Tuesday, 13 July 2004


It seems, to me anyway, that I've been blogging less about what I've been doing & thinking, and more about random other things that I've come across. While this wasn't my original intention, it doesn't worry me overly.

On Saturday I went with Jacques and Sophie to Dinan to catch a glimpse of Le Tour. I usually follow it in the same way that I follow soccer, basketball and, this year at least, Aussie Rules. That is to say, I read all the news articles, know all the names, and many of the stats, but don't actually watch much (usually for problems of accessibility - if I had the opportunity, I think I would spend a rather large proportion of my life watching sport).

Dinan, which I think I'd passed through once or twice with Didier, is a lovely little town, and they had brought out all the flags for the Tour. The people were out, too, lining the streets to catch a glimpse of the caravane or the riders, or both. The caravane, an hour-long stream of advertising and free junk attached to cars, trucks and other vehicles, set me thinking about the tradeoffs that sports make to bring in money. For example, the football doesn't feel quite so commercial, and yet I didn't have to pay to see the Tour. Its an interesting balance.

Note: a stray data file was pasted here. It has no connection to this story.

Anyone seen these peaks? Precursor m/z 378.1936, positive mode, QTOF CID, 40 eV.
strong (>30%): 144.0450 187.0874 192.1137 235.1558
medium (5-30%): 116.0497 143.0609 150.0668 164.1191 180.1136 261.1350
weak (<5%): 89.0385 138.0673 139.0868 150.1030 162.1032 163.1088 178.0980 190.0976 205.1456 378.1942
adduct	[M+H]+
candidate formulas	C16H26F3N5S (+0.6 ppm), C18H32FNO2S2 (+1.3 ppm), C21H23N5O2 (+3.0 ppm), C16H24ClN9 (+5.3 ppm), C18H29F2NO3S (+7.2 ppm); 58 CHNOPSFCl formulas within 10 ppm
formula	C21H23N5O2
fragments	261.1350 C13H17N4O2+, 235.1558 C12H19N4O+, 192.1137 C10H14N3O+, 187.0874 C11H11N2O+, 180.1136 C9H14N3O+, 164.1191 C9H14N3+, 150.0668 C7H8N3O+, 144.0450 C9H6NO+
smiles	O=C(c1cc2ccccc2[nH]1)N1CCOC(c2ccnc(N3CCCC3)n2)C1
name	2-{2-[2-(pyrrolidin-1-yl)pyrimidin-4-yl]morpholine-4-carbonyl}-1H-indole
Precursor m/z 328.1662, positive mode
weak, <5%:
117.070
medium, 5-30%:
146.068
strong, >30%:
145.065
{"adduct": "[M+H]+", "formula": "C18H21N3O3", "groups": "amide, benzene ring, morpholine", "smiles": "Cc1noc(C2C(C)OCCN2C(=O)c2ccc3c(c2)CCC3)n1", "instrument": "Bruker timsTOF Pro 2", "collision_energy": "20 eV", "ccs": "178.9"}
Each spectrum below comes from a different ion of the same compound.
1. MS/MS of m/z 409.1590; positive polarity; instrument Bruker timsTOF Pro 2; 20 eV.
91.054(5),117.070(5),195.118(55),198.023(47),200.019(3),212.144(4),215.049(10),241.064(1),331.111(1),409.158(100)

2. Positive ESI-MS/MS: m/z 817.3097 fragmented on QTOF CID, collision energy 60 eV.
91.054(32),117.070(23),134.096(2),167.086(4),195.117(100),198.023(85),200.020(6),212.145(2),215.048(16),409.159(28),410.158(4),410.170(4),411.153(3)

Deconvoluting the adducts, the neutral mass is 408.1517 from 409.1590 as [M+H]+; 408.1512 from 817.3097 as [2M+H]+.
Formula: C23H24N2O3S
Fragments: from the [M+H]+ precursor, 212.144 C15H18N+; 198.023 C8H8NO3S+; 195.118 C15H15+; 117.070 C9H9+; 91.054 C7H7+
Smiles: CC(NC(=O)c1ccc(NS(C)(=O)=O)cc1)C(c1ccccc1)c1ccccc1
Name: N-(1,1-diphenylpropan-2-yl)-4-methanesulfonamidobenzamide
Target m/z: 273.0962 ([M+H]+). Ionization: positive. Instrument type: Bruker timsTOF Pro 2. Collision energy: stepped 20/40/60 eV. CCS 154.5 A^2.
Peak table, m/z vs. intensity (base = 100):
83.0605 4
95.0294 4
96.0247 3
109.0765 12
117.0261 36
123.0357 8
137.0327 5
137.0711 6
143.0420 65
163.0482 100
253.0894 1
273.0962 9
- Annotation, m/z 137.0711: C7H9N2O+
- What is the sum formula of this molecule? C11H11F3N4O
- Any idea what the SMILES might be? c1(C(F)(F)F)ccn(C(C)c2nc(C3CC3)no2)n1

Anyway, after the caravane had passed, and we had collected 2 or 3 trinkets hurled at us, from vans whose sponsors' names escape me (now that's effective advertising), a couple of riders scooted past, to vast cheers from the crowd. We had positioned ourselves at the top of the day's only climb, in the hope that the speed would be less, and the combat more lively. As it was, they were probably doing 30-35km/h, hardly snail's pace, and they whisked past in only a moment. The peloton was a little better, 7 minutes later, but still presented only a few seconds of entertainment. Like anyone, I had the riders I wanted to see, but the sad truth is that the group is so tightly bunched, and passes so quickly, that its almost impossible to recognise anyone. I caught the green Jersey of O'Grady, but beyond that, no-one.

After the kerfuffle, we wandered through the streets, looked at the church, and had a crêpe and a café before heading home again.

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